Furthermore, there have been important business-model innovations over time that have improved the scale efficiency, responsiveness, and effectiveness of the systems. As noted, Visa and Mastercard initially deployed quite different ownership and management models. BankAmericard initially adopted a franchise model and then, from 1970, National BankAmericard/Visa operated as a joint-venture company, thereby overcoming conflicts of interest that arose from one bank acting as an issuer and an acquirer, while also setting the rules of the system for other issuers and acquirers.[45] By contrast, Mastercard and Eurocard both began as non-profit associations, which enabled them rapidly to scale, including by absorbing Access (which until then had operated as a profit-sharing joint venture), but this resulted in management challenges. The merger of Mastercard and Europay International in 1992 addressed some of those problems by creating a more streamlined structure and a more coherent global brand. Then, in 2006, MasterCard reorganised as a for-profit company and listed on the New York Stock Exchange through an initial public offering, enabling more centralised decision-making. In 2008, Visa also listed on the NYSE.

In short, the two largest global-payment systems emerged, survived, and thrived first and foremost by identifying and implementing superior solutions to the challenges of building and maintaining payment systems locally, nationally, regionally, and eventually, globally.

The large market share of these two firms operating at a global level is clearly not a consequence of some pre-existing market structure. On the contrary, the structure of the market for payments is a consequence of dynamic competition in technology, incentives, and business models.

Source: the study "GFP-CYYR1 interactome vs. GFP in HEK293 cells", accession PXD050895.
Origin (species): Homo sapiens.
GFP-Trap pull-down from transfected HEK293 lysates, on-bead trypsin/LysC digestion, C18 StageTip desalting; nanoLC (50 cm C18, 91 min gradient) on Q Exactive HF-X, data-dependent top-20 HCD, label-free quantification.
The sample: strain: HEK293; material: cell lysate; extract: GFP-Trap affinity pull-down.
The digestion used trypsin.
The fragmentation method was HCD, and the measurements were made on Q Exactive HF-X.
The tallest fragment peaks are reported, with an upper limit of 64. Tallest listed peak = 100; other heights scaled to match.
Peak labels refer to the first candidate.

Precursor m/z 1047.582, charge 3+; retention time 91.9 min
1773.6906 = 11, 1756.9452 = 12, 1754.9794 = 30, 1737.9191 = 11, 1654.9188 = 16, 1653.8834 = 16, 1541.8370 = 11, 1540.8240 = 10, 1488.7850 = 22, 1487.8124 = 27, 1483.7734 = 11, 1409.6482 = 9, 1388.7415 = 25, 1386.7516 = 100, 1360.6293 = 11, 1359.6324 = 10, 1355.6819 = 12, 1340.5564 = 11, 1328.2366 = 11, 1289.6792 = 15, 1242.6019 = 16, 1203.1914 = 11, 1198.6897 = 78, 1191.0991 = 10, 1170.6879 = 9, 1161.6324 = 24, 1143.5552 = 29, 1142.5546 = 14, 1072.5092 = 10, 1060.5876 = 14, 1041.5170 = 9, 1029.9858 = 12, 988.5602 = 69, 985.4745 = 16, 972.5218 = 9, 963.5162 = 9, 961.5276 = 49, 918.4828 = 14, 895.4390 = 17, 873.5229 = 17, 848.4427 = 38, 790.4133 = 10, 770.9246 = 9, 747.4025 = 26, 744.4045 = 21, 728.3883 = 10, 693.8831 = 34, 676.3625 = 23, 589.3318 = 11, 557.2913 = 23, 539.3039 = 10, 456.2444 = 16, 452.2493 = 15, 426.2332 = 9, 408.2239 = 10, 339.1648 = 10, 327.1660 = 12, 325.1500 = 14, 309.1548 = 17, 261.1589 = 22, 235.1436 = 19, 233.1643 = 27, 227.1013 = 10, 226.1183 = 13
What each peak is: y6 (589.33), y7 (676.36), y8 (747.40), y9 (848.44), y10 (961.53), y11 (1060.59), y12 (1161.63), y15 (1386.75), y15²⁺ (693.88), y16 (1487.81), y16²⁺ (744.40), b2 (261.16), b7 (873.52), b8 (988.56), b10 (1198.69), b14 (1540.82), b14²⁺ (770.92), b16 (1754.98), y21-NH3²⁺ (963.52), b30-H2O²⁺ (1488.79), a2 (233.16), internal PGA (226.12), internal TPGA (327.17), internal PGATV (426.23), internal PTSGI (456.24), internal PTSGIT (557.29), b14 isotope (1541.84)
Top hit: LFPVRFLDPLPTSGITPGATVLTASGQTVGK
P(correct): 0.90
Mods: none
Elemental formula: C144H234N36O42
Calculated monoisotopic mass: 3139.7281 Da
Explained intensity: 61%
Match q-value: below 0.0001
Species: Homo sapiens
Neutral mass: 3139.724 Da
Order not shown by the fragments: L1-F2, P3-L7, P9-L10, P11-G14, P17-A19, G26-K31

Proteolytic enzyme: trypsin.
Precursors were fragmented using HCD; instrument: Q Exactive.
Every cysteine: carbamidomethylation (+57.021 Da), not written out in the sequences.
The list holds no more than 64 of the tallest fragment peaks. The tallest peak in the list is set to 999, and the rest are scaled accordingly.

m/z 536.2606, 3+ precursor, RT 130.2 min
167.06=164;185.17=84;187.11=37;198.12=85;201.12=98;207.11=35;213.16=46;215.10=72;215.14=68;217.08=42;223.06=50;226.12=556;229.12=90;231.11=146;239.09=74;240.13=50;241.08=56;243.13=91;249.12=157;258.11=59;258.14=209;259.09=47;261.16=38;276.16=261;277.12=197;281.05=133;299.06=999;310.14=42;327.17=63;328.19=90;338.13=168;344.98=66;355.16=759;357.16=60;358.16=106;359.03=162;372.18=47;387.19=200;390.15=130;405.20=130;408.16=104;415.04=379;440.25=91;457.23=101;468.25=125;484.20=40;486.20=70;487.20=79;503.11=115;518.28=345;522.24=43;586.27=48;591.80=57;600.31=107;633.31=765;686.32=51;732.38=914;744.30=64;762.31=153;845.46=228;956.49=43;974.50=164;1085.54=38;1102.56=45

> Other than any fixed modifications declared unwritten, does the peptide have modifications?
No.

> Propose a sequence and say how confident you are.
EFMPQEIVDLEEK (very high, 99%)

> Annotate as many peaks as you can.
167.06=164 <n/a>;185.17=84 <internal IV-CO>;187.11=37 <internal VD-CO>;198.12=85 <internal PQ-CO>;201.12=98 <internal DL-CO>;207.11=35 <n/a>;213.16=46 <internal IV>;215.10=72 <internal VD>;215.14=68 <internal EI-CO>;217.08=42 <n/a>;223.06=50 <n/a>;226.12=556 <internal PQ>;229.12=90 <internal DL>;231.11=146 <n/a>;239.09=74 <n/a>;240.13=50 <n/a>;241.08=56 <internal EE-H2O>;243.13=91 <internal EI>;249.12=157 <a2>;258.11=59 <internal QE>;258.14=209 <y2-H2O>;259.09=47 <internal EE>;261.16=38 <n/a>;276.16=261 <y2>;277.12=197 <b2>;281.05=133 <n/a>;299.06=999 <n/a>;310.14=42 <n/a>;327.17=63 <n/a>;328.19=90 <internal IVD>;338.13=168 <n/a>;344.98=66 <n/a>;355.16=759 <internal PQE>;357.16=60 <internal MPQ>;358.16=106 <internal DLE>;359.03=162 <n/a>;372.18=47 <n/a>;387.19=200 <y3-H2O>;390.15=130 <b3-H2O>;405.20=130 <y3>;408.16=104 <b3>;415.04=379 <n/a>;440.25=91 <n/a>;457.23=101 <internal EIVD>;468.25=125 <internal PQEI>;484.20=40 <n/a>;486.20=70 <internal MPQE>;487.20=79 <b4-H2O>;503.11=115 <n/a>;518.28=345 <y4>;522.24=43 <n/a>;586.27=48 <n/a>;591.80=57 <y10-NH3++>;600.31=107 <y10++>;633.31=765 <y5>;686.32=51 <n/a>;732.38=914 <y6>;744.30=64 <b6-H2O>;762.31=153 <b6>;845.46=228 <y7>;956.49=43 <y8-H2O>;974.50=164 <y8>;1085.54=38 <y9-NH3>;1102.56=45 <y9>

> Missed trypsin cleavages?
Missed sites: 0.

C.      The Ongoing Process of Dynamic Competition

This dynamic competition continues, with innovative technologies and new global players emerging and deploying different business models. For example, PayPal offers users the ability to pay for services and goods purchased online and provides them with some of the same protections offered by credit cards, such as fraud monitoring and purchase protection.[46] PayPal operates a dual model in which users may fund payments either using their payment card or by making an ACH transfer to their PayPal account.[47] PayPal also offers users the ability to “buy-now-pay-later” (BNPL) at some merchants, with options either to make four bi-weekly payments with zero interest, or to spread the payment over a longer period (6, 12, 18, or 24 months), paying an interest rate that currently ranges from 0% to 29.99%, depending on the user’s credit score.[48]

In the past decade, several standalone BNPLs have entered the market, including Afterpay, Affirm, Flexpay, Klarna, Sezzle, Splitit, and Zip.[49] In 2021, merchant-payment-gateway provider Square purchased Afterpay, enabling the use of BNPL for in-store purchases in the United States.[50] In the UK, Square has partnered with BNPL provider ClearPay, enabling it to provide a similar offering.[51] Meanwhile, Stripe, another gateway provider, has partnered with several BNPL companies, enabling it to make similar offerings in several countries, including the UK.[52]

When offering zero-interest payment solutions to consumers, BNPLs typically charge the retailer a transaction fee of between 2% and 8%, depending on the consumer’s credit score and the type of merchant.[53] In the United States, Square/Afterpay charges the purchaser a standard rate of 6% plus a transaction fee of 30c.[54] By contrast, when offering longer-term payment solutions, the merchant pays a transaction fee and the consumer pays the interest.[55]

In addition to consumer-oriented BNPLs, there are business-to-business BNPLs. For example, in the UK, Funding Circle’s Flexipay (not to be confused with Flexpay or Payflex, a South African BNPL) offers loans of between £2,000 and £250,000, with the ability to spread payments over three months at an interest rate of 3% (as of the time of writing).[56]